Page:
While Tor isn’t inherently malicious, using it can be against company policy due to the multiple risks associated with using the software within a company infrastructure. This recommendation was made to the customer and as a result this traffic was immediately investigated and blocked.

Within hours this activity had propagated into traffic from multiple internal machines against Tor nodes. This further activity was urgently raised with the customer along with the recommendation that these machines should be removed and reimaged in order to ensure the removal of any malware present (that may have been using the anonymous browser).

Triage & further alerts

Within an hour, NCC Group had observed traffic from over ten internal hosts to multiple Tor nodes. At this point the severity was increased and our incident response team was deployed.

Looking at the traffic in depth, we were able to catch the internal machines spamming random hosts over Server Message Block (SMB); a similar spread method to that of a ransomware outbreak. By following the traffic it showed that it was calling out and joining a Monero mining pool, which we presumed was to allow it to install the mining application and steal CPU cycles.

Following this discovery the client was immediately contacted and advised to block access to the Monero mining pool, block access to Tor wherever possible, and block any outbound SMB on specific ports. In addition, we advised the customer to check their logs in order to assist with the identification of any further infected hosts. Unfortunately, we also found evidence of actual mining on one machine, so it is possible further machines had also been used for this purpose. Within just 12 hours we found that a total of 14 different hosts were observed issuing DNS requests for the Monero mining pools.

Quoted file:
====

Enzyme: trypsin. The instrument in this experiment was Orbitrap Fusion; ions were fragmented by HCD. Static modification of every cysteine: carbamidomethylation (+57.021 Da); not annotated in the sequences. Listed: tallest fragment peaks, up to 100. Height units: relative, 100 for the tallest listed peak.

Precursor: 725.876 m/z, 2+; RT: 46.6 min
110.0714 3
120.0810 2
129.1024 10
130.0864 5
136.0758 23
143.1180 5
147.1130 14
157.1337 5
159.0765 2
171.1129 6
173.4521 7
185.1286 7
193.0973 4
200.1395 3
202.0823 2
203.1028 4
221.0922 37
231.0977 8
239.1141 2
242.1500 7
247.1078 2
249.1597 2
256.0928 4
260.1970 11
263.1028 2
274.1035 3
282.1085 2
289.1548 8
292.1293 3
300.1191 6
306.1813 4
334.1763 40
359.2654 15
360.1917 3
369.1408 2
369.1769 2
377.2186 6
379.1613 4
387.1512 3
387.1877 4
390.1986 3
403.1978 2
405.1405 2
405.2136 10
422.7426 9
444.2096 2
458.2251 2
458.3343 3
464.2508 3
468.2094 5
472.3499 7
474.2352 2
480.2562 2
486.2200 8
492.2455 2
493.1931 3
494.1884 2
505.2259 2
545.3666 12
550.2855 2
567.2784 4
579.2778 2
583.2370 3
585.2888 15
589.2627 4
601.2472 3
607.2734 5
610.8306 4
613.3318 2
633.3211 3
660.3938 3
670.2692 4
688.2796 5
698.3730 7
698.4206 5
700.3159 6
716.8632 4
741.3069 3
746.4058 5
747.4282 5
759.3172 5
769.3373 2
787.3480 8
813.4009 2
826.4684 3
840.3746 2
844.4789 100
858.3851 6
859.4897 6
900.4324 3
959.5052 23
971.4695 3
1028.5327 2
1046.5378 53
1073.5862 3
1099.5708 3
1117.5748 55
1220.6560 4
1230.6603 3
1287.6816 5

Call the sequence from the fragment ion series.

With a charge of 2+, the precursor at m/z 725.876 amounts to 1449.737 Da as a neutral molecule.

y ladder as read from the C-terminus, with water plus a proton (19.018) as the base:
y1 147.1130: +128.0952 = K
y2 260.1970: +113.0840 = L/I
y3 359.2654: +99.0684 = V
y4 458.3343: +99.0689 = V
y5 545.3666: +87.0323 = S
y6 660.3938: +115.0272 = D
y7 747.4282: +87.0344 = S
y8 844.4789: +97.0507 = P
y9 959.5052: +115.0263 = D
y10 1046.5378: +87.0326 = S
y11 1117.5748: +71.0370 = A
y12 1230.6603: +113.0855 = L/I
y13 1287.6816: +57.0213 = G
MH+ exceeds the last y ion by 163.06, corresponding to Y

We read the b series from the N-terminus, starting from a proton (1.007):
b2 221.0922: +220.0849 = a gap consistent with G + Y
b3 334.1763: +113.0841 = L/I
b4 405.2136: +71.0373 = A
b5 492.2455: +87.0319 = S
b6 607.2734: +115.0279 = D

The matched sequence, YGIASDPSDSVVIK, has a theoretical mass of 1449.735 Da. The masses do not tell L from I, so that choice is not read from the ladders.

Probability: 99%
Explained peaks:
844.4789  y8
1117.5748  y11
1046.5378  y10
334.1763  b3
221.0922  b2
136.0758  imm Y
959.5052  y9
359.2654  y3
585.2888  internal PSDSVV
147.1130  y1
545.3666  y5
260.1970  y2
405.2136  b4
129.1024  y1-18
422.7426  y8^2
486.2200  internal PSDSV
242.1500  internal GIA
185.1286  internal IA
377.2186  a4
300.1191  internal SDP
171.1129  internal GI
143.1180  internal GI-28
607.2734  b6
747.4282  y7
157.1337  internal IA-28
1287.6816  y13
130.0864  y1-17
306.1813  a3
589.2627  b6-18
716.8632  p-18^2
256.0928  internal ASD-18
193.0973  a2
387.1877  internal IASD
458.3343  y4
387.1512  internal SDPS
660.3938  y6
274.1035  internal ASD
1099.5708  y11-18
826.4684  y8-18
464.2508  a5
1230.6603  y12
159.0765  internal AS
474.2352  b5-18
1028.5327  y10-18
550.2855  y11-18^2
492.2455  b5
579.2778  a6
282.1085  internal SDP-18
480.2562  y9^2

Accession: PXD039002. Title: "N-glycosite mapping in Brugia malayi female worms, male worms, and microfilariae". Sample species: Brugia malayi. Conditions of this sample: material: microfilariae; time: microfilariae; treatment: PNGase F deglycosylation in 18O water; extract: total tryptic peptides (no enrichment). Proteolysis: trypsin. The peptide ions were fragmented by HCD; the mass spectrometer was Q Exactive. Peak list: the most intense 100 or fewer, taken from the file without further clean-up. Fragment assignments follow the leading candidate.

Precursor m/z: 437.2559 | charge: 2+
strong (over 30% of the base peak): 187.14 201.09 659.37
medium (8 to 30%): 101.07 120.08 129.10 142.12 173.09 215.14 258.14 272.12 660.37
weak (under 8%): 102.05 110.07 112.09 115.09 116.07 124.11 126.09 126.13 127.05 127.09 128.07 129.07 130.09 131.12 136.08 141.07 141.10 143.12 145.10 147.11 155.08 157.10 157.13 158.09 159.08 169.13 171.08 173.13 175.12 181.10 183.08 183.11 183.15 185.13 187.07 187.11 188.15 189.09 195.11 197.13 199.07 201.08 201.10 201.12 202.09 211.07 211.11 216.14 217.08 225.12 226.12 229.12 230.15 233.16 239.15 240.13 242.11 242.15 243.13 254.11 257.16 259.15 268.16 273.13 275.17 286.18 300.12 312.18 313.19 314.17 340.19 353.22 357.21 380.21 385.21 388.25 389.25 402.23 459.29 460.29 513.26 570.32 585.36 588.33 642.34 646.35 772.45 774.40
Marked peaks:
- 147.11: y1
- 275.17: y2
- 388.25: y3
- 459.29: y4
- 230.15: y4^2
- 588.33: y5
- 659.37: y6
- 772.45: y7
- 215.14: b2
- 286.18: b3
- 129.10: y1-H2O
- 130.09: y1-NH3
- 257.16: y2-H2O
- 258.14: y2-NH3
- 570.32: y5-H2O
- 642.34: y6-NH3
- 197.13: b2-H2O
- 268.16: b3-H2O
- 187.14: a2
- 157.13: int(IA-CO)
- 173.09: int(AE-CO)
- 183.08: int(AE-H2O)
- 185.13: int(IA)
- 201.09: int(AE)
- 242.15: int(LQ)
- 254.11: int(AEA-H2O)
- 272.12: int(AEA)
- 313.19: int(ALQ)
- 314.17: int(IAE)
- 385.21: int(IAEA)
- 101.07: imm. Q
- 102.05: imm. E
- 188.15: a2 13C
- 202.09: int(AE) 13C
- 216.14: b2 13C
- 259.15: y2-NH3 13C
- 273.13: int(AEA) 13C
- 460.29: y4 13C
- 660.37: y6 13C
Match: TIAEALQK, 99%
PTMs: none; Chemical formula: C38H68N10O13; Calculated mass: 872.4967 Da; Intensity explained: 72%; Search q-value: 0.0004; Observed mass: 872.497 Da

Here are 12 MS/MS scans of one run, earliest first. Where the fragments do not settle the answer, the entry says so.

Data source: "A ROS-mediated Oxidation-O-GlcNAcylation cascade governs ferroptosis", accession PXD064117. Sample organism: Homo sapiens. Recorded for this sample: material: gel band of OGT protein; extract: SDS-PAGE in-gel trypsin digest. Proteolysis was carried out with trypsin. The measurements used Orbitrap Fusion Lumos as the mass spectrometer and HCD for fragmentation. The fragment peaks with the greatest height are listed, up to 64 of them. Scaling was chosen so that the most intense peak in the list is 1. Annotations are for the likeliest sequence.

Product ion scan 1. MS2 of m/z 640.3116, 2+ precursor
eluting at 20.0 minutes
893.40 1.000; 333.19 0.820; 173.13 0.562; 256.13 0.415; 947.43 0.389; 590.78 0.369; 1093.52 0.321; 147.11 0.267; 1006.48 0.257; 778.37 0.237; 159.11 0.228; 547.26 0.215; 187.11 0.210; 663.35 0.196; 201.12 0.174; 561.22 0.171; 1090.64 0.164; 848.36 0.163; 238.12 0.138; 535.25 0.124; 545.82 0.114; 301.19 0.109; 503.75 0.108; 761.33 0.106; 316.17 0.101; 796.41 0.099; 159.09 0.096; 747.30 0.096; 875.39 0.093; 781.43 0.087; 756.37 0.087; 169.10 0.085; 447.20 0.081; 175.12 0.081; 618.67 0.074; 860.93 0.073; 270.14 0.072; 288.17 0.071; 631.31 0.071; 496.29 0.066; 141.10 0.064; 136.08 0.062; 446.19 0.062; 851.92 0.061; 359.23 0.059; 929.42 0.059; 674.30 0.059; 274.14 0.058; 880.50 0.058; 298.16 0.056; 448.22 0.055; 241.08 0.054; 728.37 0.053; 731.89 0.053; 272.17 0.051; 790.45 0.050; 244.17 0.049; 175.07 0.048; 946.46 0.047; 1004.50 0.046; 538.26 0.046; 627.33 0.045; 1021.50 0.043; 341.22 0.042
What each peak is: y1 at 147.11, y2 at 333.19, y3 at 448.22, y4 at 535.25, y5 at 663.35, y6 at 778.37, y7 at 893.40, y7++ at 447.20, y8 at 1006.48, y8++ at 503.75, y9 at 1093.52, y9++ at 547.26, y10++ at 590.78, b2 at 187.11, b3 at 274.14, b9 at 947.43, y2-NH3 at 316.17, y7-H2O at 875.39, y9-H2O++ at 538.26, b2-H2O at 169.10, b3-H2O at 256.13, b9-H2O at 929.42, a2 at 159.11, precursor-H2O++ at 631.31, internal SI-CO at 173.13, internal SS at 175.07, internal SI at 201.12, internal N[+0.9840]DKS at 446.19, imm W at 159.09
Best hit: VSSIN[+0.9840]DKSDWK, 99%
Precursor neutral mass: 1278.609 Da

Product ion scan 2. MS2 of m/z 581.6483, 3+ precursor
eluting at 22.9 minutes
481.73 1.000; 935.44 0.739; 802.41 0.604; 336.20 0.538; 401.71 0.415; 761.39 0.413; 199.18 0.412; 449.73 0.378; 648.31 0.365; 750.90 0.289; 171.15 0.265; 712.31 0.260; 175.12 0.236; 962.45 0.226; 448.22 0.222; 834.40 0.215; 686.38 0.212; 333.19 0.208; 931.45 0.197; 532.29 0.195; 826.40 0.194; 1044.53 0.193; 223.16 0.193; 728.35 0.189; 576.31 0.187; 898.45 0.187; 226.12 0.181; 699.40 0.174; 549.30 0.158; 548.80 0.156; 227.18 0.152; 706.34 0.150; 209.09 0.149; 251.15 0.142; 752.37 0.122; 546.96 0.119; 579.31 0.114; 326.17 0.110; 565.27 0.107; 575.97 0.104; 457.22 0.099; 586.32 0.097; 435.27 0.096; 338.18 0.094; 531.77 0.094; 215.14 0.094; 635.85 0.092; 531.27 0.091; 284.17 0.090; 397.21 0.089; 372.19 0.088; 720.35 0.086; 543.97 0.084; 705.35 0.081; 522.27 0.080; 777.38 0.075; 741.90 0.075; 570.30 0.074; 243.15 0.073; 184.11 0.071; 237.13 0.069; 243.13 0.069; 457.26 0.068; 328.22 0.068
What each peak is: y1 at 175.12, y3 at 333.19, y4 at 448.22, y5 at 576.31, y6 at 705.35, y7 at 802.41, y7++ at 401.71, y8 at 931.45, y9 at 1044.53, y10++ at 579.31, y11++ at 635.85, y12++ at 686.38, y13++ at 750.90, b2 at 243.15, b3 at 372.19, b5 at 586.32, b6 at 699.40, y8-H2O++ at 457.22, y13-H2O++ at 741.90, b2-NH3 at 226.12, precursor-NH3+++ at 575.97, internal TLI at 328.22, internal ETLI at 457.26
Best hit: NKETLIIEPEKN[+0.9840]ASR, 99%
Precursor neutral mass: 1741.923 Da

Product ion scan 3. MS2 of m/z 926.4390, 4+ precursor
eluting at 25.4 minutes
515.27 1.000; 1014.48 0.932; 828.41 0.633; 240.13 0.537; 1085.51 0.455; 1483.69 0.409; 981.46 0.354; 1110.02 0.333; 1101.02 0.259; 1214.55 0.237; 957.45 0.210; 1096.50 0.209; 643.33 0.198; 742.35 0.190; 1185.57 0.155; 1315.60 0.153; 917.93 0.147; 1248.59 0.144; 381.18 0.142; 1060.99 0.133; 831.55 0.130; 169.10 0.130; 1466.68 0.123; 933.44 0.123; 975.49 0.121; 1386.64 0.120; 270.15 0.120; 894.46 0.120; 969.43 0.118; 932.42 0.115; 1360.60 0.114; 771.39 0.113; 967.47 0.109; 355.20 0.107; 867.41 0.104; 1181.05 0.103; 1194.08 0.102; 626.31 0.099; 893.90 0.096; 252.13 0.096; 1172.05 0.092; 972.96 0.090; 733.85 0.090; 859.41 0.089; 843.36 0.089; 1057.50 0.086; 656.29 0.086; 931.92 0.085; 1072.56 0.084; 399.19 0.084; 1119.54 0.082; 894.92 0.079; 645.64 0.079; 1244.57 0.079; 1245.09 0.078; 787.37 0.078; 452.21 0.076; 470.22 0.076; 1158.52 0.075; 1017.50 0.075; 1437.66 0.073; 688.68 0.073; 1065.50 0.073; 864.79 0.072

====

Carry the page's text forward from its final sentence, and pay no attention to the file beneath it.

The attack method

Attackers have been exploiting many different vulnerabilities in Microsoft Windows to download the crypto-miner and having an unpatched machine makes a user extremely vulnerable to this kind of attack. In this particular case the organisation had been running unpatched machines and fell victim to this exploit. Having seen the amount of SMB traffic we can speculate that in this case the exploit used was similar to EternalBlue.

Protecting against the crypto-minefield

A multi-layered approach to cyber defence is required to avoid donating CPU cycles (and the associated electricity costs) to unscrupulous crypto-miners. Good security hygiene, such as staying up to date with patching and educating users on phishing, is essential. In addition, visibility of traffic coming from a user’s PC to a suspicious domain is vital. The NCC Group Managed NTM service can not only give you visibility of this but also other indicators of compromise which may not necessarily be picked up by an intrusion detection system, as these often rely on signatures of known exploits.

Further reading

Published date:  02 February 2018

Written by:  Dominic Carroll and Eleanor McNicholas